Of course, an internal data expert that's already familiar with the lay of the land could also be given the reins of the role without a full-blown promotion to C-level. However, the purpose of a CAO is to streamline both operations and IT, not disrupt them. If promoting someone internally means throwing a wrench into the rest of your organization, bringing in someone new may make more sense.
Question 2: What's driving your need for a CAO?
Arguably the most pressing question for organizations to assess is exactly why they feel that having a CAO would be so beneficial in the first place.
If you want your company's less-technical management to move away from making decisions based on gut feelings and toward data-driven strategies, a CAO can certainly be a valuable asset. As long as the role is justified based on your company's goals and budget, exploring the possibility of a new hire makes sense.
However, critics such as Kristian Hammond, the chief scientist at Narrative Science, make the case against designated analytics and intelligence officers. Hammond argues that companies seem more eager to bring on new C-level roles than actually solve problems or improve products.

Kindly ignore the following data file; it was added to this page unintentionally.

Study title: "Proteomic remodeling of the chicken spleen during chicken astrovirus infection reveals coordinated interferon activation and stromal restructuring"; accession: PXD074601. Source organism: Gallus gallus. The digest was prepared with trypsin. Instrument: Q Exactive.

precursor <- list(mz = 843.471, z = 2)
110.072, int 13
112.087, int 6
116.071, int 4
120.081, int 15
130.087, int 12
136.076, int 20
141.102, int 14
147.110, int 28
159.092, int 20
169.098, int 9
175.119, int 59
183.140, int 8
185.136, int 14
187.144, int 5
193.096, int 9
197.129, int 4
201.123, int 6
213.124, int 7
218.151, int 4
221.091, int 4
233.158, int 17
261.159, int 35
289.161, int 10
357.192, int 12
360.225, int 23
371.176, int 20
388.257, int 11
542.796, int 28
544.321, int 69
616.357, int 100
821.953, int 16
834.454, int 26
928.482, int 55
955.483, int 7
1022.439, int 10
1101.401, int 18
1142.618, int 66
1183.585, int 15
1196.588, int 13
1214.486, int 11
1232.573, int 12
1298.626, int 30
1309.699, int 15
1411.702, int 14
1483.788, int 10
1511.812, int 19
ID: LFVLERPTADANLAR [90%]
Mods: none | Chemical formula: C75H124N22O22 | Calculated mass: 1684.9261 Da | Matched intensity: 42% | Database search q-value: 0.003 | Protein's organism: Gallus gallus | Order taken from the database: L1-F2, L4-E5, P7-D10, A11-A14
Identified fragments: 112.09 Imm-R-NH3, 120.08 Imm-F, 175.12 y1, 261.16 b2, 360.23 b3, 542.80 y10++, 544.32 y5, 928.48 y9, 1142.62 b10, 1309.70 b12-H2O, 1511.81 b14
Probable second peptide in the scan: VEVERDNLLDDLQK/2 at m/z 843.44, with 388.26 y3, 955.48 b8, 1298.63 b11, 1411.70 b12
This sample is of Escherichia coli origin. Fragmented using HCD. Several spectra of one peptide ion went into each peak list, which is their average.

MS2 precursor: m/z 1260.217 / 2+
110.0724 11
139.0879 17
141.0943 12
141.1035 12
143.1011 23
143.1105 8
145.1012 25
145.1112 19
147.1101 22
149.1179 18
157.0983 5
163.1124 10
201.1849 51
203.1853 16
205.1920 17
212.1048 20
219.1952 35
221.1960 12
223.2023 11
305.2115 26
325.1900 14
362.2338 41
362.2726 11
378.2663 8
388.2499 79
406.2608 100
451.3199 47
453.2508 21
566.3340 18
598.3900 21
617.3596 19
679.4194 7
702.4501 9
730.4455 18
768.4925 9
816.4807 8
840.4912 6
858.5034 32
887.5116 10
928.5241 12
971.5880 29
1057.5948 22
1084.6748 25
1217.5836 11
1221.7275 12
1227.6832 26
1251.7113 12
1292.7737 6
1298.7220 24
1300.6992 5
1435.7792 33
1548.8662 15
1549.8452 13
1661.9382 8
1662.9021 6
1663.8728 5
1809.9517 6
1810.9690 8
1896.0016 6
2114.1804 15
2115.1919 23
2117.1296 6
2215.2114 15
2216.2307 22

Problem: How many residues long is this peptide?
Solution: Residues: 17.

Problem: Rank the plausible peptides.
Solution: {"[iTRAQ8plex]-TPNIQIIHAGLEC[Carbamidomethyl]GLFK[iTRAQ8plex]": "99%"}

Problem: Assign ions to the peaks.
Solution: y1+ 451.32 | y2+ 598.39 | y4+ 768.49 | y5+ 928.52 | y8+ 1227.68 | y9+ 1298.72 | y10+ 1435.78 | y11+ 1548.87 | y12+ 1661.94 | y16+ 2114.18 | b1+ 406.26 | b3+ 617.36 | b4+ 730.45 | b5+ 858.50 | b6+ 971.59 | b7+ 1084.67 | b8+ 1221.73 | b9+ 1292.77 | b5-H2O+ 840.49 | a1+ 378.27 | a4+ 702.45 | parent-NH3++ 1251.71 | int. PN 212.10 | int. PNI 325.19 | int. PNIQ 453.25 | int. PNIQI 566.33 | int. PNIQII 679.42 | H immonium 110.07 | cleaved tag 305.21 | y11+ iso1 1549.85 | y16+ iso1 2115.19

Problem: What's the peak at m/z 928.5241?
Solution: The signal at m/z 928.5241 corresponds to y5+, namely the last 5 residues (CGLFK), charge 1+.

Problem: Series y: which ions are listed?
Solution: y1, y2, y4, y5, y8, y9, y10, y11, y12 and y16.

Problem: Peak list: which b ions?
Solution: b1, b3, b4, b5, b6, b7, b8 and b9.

It's true that modern companies can fall prey to a sort of "shiny new toy" syndrome when it comes to roles such as a CAO. They're new. They're fresh. Meanwhile, industry forecasts estimating that 90 percent of large organizations will have a CAO by 2019 might send companies scrambling to find someone to fill the position without a second thought.
Again, it's all about assessing wants versus needs. Just as analytics officers have their skeptics, they also have their champions. For Dr. Zhongcai Zhang, a CAO himself at New York Community Bancorp, the democratization of data is central to why the role matters so much.
Zhang asserts that better analytics means better business. The more in tune CEOs and other team members are with the KPIs of an organization, the more integral and important analytics become. It's a snowball effect. "Nowadays one would rarely find any job out there without the need to rely on data or certain metrics," he says. "For virtually all organizations, making data accessible at all levels is essential."
In other words, the process of making data more actionable throughout an enterprise is a win-win for everyone involved. The appointment of a CAO is one way to work toward making that accessibility a reality.